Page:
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than a dozen people were killed. victoria gatenby reports. ♪ >> reporter: this is a residential area in the capitol sana'a. there used to be nine homes here a saudi-lead coalition air strike reduced them to rubble. >> translator: we heard the explosion. my aunt and i were res cued. we found body parts of my uncle in another street. and this is our neighbor's home. the whole family died and also other neighbors. women, children and elderly, all died. >> reporter: saudi military commanders say the air strikes targeted houthis and fighters loyal to former president saleh. but this street was also hit. survivors were angry, frustrated and scared it might happen again. >> translator: we don't have weapons or houthis here. they destroyed our homes.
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this is our neighbor's home. seven girls were killed. and this home two elderly people were killed. what did they do wrong in this is my house and my uncle's house. we spent 18 years building it brick by brick. who is going to reimburse us? why are they doing this? >> reporter: this is a poor neighborhood in the middle of a war zone. there is no heavy lifting equipment. people use their hands or whatever else they can find. but it is often hopeless. pro-government forces are backed by the saudi-lead campaign to reforce the president in exile to power. but as they battle the houthis for control of sana'a and other cities yemenese are increasingly suffering. saudi arabia and its partners have said the air strikes will continue until the houthi's military capabilities are diminished. still lots more to come in this half hour, including --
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burundi's president warns of severe sanctions against protesters. more than 400 have been arrested. ♪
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♪ this is al jazeera america, live from new york city. i'm tony harris. we are interrupting our aje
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colleagues to take you live to baltimore. it's city hall. we're anticipating that the mayor of baltimore, stephanie rawlings-blake will speak shortly. we're joining by an attorney and legal analyst on skype. good to talk to you. are you surprised by the charges? the swift nature of the charges? >> i am surprised by the timing tony. we have been told to be patient and allow the process to work and i think everyone's expectation was that it would take several weeks if not months before the state's attorney would make some sort of pronouncement, so i am surprised at the timing. however, i am so elated . . .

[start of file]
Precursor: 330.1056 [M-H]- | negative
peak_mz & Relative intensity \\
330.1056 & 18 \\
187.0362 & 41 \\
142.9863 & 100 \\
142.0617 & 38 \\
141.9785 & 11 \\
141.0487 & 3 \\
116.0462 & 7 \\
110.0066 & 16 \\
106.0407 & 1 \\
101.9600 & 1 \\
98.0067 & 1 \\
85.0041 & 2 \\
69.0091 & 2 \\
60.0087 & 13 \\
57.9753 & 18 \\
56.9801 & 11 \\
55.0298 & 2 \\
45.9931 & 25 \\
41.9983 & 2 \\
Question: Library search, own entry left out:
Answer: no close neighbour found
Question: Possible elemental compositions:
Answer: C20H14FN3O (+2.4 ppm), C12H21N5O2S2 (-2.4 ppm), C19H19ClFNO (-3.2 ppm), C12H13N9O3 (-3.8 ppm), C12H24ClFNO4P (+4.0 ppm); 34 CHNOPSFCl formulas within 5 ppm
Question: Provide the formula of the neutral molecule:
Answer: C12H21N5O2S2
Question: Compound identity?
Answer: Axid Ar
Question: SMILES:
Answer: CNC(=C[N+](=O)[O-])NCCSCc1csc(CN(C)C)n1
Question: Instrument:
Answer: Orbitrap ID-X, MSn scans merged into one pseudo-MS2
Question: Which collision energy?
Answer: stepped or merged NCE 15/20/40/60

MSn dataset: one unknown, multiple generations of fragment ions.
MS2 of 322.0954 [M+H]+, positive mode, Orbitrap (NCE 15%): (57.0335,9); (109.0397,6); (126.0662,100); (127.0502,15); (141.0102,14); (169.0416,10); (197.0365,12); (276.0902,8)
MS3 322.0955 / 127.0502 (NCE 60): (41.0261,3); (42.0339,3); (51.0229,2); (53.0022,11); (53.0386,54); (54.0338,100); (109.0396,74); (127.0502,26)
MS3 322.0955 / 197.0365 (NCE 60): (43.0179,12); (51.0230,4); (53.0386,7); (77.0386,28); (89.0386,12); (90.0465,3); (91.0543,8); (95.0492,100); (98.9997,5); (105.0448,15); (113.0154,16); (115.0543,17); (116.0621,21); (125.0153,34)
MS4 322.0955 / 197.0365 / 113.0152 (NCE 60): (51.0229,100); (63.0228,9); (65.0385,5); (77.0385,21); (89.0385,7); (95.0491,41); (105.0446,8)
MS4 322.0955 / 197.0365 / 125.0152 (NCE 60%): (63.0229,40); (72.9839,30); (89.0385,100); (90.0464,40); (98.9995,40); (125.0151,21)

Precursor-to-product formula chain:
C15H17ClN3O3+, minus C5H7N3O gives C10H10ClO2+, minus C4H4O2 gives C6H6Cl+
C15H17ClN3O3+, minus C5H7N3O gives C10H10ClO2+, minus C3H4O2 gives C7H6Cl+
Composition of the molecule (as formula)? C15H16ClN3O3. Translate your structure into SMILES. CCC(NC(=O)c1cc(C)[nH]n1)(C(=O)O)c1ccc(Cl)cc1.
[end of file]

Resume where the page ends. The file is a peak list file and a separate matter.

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>> -- investigation came to the conclusion that there was probable cause for an arrest 28 charges against six officers, rather historical given the nature of these charges and the number of officers involved including a female officer. >> yeah. >> so i think there is some game-changing things happening in baltimore that hopefully will set the stage for how these cases are handled across the country. >> so why did you think that this might take weeks to bring about charges if charges were brought at all? why did you think it would take weeks? what would she do -- or what -- >> i think the reason so many of us tony thought it would take a long time is because of the precedent that has been set in some of these other high-profile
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police shooting cases, particularly involving unarmed african american men. these cases -- there are the facts, the law, and then the political political piece to this. we have seen in some of these other cases that the investigations have drawn on for months in investigations like the mike brown case. so i think we have been conditioned to believe it took that amount of time. but we saw in south carolina once that videotape was revealed of the shooting of mr. harris in the back by that officer charges were filed against him almost immediately. >> you know, there is a -- were you a prosecutor? did you start in the da's office. >> no. >> tell me about your legal background. >> harvard law-trained lawyer. i have been working on primarily civil rights cases. so my background is more civil rights. >> okay. let me ask you this. so if you are a prosecutor looking at the facts that were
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obvious, right? the -- the great unknowns questions that weren't answered as a prosecutor i'm wondering what you are saying. i'm asking you to put on a prosecutor's hat for a second and what we didn't know that seemed a pretty simple question to answer was why did you chase him? the next question is well what the heck happened in the 30 to 45 minutes he was in the van? >> yes. >> both of those questions seem pretty simple to answer if you are a prosecutor clearly you are asking those same questions. would she have been asking those questions of the officers during the course of the investigation? >> yes, what we do know tony and putting my prosecutor's hat is on is when you have that many individuals involved -- we know five of the officers cooperated and gave statements so unlikely that five people are going to -- you know refuse to give information. somebody is going to start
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talking, and once they realize the possibility of criminal charges are going to be filed, people are going to start trying to cover themselves and give explanations for what they did. what we also know is there's independent corroboration via videotape. so as a prosecutor you want to talk to the individuals involved and you may get somebody to start telling on someone else and you also want to go out there and talk to anyone else who may have information about this case. >> all right. stand by. let's listen to the mayor. >> as mayor, i have said from the beginning, that no one is above the law in our city. i was sickened and heart broken by the statement of charges that we heard today. because no one in our city is